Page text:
Great community engagement relies on getting meaningful feedback from residents on a given project. Meaningful feedback makes engagement efforts worthwhile, provides valuable insights to project teams, and builds public trust by improving the relationship between residents and local government.
To ensure you’re on track to achieve meaningful engagement, ask these three questions:
Is there a strategy to reach residents who most need to hear from us?
Are residents getting enough information to make an informed decision?
Do we have a plan to distill or make sense the input we receive?
Meaningful feedback rarely comes from a one-off online survey tool or posting on social media and crossing your fingers. The problem is, it can feel like there are no better options - even if that means constantly starting over on every project, using the same antiquated approaches for each outreach effort.
The right online engagement strategy should be able to:
Reach a representative and/or desired population
Educate the public on the issues at hand
Quickly analyze comments to find patterns and understand public sentiment
Lower barriers to participation through flexible online engagement formats
This is where the right strategy is supported by the right online engagement software. Keep reading for real-life examples of how community engagement software is making a difference in cities across America or see it live right now.
City of San Diego Parks & Recreation Master Plan
AECOM, the world’s largest engineering and design firm is currently working with The City of San Diego on a master plan for the city’s parks and recreation facilities. From the onset, the project team recognized the importance of reaching the south side of the city: home to a typically underrepresented community of low-income, Spanish speaking residents.
When it comes to community engagement, it is not uncommon to struggle with the initial challenge of getting the word out and creating project awareness - especially for hard to reach groups. However, AECOM’s work in San Diego has used a strategy of combining offline and online efforts by way of online engagement software. Their method included both geo-targeted Facebook advertising and pop-up events at community centers - with a central online hub to bring together all interactions.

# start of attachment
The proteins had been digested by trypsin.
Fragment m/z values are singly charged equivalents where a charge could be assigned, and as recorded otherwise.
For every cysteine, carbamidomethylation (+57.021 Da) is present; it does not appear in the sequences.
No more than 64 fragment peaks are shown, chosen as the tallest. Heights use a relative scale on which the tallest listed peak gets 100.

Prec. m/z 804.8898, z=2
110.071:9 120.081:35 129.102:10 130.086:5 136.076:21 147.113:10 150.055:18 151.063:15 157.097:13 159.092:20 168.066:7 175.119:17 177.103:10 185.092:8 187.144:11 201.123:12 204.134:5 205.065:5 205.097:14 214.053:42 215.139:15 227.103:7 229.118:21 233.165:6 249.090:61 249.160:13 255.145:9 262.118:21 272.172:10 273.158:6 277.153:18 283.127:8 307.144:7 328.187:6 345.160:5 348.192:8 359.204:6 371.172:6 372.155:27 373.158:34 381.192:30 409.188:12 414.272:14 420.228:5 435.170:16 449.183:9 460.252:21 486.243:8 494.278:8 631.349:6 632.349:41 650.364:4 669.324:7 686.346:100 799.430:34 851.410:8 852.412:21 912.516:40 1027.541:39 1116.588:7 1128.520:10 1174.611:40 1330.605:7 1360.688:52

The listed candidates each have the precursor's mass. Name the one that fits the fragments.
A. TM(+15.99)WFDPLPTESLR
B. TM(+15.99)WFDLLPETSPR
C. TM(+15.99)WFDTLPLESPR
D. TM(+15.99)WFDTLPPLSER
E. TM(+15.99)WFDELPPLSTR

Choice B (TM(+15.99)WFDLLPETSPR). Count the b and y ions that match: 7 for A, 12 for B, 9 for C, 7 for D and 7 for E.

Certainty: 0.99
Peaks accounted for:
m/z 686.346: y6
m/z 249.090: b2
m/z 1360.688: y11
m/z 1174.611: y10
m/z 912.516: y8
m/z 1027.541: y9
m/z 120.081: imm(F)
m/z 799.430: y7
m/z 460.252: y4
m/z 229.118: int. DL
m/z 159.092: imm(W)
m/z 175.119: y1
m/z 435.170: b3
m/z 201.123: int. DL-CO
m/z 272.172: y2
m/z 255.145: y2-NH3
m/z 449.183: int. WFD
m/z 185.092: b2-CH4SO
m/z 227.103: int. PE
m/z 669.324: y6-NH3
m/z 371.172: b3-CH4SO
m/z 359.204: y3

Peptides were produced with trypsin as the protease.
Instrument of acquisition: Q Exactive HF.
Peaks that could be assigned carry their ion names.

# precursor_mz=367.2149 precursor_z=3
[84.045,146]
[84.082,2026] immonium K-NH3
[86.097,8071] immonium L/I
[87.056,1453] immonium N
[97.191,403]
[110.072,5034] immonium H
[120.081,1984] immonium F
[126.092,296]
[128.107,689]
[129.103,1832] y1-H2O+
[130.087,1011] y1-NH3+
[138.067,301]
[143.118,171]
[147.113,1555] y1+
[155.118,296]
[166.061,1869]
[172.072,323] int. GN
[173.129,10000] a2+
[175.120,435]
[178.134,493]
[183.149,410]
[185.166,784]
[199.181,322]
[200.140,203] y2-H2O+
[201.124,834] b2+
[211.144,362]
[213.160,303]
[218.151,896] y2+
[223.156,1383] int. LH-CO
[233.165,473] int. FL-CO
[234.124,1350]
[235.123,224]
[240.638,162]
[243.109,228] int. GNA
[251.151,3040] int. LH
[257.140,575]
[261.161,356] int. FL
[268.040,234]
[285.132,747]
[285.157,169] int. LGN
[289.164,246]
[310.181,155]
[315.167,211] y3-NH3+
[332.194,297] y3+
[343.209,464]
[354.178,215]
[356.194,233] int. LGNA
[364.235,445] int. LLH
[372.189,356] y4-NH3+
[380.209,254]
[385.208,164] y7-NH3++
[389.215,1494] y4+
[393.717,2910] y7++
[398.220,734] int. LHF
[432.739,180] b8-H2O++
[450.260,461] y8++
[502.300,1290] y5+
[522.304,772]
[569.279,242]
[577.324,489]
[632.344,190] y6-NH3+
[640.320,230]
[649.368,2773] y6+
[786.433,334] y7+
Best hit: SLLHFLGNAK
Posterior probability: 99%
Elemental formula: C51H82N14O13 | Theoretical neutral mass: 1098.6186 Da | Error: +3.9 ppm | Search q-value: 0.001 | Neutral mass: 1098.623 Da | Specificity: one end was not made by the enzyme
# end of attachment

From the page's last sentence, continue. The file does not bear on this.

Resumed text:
Through social media targeting, AECOM was able to put emphasis on reaching residents in southern San Diego. In addition, both the Facebook posts and the project website itself were translated into Spanish. Recognizing the importance of lowering barriers to entry, the online engagement was setup to allow anonymous participation, and ask for contact information and demographics separately. Through this strategy, the project saw increase input from typically underrepresented voices, yielding more representative input: an equal distribution of where and who feedback was coming from.
Community engagement largely hinges on meeting people where they are - oftentimes literally. After initial project outreach, AECOM was able to identify gap areas and target them not just online, but also offline with pop-up style events at community centers in those same areas. At these informational sessions, The City of San Diego educated residents on the master plan and direct them to a website where they could provide feedback.